Dividing assets is often one of the most complicated parts of a divorce. Assets go into two different buckets — one is marital property, and the other is separate property. The marital assets are equitably divided between the spouses, while the respective spouse retains their separate assets. Unless there is a pre- or post-nuptial agreement in place, the couple divides their marital property in an equitable manner. This division need not be a half-half split, nor does the value of assets need to be equally split if one spouse contributed a more significant amount of assets or income to the marriage.
Before dividing the assets, there is a process that categorizes the property. Generally, marital property is assets accumulated after the wedding, but gifts and inheritance received during the marriage remain with the individual.
How it works
Amidst the process of valuing the assets, a spouse may also file a reimbursement claim to take back marital funds spent on one or more separate properties. For example:
- The couple may have used marital funds for mortgage payments or capital improvements of a home previously owned by one of them.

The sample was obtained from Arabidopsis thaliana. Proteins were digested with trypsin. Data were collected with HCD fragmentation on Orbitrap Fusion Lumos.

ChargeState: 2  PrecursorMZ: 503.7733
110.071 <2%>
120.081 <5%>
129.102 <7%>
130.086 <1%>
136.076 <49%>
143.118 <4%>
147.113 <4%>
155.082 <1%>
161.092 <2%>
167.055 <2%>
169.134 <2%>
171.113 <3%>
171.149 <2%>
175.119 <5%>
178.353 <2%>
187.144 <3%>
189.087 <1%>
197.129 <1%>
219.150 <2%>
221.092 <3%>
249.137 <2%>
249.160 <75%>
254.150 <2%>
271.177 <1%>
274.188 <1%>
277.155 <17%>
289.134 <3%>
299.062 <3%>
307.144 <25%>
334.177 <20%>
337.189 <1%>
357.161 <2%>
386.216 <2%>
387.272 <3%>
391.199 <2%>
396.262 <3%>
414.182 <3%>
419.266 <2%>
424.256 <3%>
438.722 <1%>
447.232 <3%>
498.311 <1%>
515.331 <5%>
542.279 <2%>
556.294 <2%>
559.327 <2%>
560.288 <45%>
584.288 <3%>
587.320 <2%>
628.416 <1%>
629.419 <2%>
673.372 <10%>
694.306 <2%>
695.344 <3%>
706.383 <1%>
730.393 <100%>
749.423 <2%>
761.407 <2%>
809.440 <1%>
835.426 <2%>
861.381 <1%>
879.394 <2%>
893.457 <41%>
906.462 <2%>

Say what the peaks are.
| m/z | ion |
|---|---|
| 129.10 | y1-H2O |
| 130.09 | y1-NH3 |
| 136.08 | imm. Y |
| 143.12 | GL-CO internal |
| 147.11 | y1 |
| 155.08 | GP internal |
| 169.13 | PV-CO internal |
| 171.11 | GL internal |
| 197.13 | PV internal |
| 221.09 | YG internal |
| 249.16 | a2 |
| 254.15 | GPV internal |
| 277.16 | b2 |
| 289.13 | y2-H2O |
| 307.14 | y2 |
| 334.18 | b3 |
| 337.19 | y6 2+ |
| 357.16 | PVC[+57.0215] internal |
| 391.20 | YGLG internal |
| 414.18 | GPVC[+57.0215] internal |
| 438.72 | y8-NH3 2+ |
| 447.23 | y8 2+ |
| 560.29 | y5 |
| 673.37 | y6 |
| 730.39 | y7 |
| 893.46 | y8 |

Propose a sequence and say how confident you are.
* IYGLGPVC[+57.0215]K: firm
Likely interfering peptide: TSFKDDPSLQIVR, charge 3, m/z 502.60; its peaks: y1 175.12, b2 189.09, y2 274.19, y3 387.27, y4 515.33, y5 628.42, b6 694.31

- One spouse may have brought credit card debt to the marriage, which was paid using both spouses’ money.
- There may have been refinancing of a secured loan after the marriage tied to an individual or separate property.
These reimbursement claims can be made based on fairness, equity or doing the right thing. The goal is to assign a specific monetary value. Judges can then rule whether the claim is valid and what the actual amount will be. The property is then get categorized as marital property.
Using individual funds on marital property
Conversely, a spouse may also recoup individual assets used to benefit community property. For example, there may have been a time when the couple spent one spouse’s inheritance on a home they bought together. This could be by choice or due to the necessity of the other spouse being unable to pay bills because they were out of work. It would be a reimbursement against the marital property.
What if no marital property was involved?
A spouse may have used their individual assets to pay toward an asset owned by the other spouse and for their sole and separate benefit. The spouse who paid could ask the court to categorize the claim’s amount as individual property.
These are complex issues
Those with questions about reimbursement claims, dividing a marriage’s assets, understanding what is fair and equitable, or protecting their individual property can consult with an experienced family law attorney. Even if the couple chooses not to go to court, they can still have an attorney effectively negotiate on behalf of the client.